Any player headed for unrestricted free agency is available in Carolina, but the Hurricanes are getting lots of calls on a player that's under contract for next season.
Joni Pitkanen has another year on his deal at $4.5 million for next season. The Canes like him a lot and are not trying to move him in any way. Yet, the interest from other teams is so high for the puck-mover, one wonders if Carolina will be able to say no before March 3 if the offers are too good to resist. The 26-year-old leads all NHL players in ice time per game, averaging just over 27 minutes. There won't be many top-four defensemen moving before March 3, so the high interest in Pitkanen is reflective of a barren marketplace for that position.
One player who will very likely move if he allows it with his no-trade clause is winger Ray Whitney, as I mentioned last week. To me, Pittsburgh and Calgary are screaming for this kind of move, as both clubs need offensive help and a boost to their power plays.
Here's the thing: He's cheaper to acquire now than on March 3. If the Hurricanes could unload him now, they'd save on their payroll. Come March 3, there's only five and half weeks left on Whitney's $3.55 million salary, so the Hurricanes wouldn't be saving nearly as much. In the meantime, teams will be scrambling for his services that day and the price will go up. Either way, the Hurricanes are hoping to recoup a first- or second-round pick and a prospect for Whitney.
The Rangers, understandably, weren't happy when their star player, Marian Gaborik, got beat up by Flyers agitator/tough guy Daniel Carcillo on Thursday night. I don't blame them. I can just imagine their anger Friday when these Twitter posts were sent out by the Flyers:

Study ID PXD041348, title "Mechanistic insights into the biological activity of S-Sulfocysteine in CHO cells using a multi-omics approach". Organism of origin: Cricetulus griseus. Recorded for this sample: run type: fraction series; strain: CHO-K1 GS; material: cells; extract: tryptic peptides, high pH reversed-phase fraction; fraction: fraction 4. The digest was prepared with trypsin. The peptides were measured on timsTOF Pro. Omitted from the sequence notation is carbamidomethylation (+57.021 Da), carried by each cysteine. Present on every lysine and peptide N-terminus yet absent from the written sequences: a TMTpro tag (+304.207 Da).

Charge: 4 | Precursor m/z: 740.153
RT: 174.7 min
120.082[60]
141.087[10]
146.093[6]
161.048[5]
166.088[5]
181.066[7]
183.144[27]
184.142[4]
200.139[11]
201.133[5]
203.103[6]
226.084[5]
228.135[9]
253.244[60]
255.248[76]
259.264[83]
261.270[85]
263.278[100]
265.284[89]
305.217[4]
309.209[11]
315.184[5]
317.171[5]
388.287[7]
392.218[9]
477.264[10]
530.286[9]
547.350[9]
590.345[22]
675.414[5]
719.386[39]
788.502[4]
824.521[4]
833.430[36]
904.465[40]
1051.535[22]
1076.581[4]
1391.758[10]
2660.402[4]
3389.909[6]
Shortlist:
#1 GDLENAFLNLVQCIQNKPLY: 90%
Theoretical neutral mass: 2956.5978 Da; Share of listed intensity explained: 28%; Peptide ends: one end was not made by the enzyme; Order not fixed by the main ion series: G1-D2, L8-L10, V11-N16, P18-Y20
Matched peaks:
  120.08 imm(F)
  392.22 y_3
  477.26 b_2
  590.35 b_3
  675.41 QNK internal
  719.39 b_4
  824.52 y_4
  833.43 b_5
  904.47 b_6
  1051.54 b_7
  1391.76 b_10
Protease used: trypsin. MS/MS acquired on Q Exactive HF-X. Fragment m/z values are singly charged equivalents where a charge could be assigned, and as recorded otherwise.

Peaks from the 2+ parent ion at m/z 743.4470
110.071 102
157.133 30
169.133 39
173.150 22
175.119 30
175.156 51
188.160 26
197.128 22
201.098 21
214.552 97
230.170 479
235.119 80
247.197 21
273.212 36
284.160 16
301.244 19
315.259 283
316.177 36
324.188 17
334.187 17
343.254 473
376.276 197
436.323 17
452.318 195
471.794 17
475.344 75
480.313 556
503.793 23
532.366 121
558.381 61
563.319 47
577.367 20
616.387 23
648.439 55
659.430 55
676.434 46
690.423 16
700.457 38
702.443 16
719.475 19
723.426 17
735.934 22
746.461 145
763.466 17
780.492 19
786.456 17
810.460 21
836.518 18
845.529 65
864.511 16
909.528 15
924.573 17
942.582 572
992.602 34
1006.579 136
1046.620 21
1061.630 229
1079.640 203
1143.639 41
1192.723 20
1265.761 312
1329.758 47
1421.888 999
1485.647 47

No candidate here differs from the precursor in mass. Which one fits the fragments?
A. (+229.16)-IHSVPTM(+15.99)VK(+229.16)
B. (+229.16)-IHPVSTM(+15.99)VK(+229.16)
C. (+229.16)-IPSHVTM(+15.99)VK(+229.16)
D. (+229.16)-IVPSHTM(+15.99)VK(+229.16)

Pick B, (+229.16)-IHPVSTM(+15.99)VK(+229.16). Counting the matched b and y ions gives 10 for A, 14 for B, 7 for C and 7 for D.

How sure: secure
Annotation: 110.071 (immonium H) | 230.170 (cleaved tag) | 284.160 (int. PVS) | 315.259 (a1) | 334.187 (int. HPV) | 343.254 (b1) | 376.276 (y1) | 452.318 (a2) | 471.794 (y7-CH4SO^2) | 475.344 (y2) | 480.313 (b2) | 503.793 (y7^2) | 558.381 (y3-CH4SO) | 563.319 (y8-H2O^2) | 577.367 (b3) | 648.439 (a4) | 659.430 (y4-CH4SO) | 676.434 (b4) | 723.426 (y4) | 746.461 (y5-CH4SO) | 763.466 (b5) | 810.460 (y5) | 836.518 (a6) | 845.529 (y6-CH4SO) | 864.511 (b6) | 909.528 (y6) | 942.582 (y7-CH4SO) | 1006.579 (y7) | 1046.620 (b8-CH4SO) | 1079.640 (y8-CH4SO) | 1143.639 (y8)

Sent: Jan 22, 2010 1:06p
In case you missed it, here's video of the Carcillo/Gaborik fight from last night.
sent via TweetDeck
Sent: Jan 22, 2010 9:44a
Check out last night's media availability following the game, inc. Carcillo's "licking his chops" comment (video): http://bit.ly/71Pv6V
sent via TweetDeck
"I can't say I was aware they were doing this," NHL deputy commissioner Bill Daly told ESPN.com via e-mail Saturday. "It's not in violation of any existing policy we have."
There are no rules against it, but it's in poor taste, in my mind.
This and that
• The phone calls keep rolling in to Atlanta with inquiries about Ilya Kovalchuk, and it's going to get more serious over the next two weeks. Meanwhile, a source described contract talks with Kovalchuk as "pretty quiet" of late. I think a trade is inevitable at this point.
• Had a chance to touch base this week with Finland Olympic GM Jari Kurri. The former Oilers great said he couldn't believe it when both Saku Koivu and Teemu Selanne went down with injuries in back-to-back games recently. But Koivu is slated to return this week, and Kurri said he was confident the "Finnish Flash" would also be ready for the Olympics. "He should be OK," Kurri told ESPN.com. "Our understanding is that he'll be back in time, but it's going to be close, for sure."
• The Phoenix Coyotes are on the lookout for cheap offensive help; they can't take on too much of a payroll bump. Ideally, they're looking to make a dollar-for-dollar move. That's not an easy thing to do in this market right now, although that's exactly what Minnesota and Montreal pulled off in the Guillaume Latendresse-Benoit Pouliot deal (both players are earning the exact same salary).
• The New York Islanders continue to cast their fishing lines around the league in an attempt to move goalie Martin Biron ($1.4 million salary, UFA July 1). The Isles are pretty open to what they'd want in return: a draft pick, a defenseman or a left winger. Any one of those three apparently will do.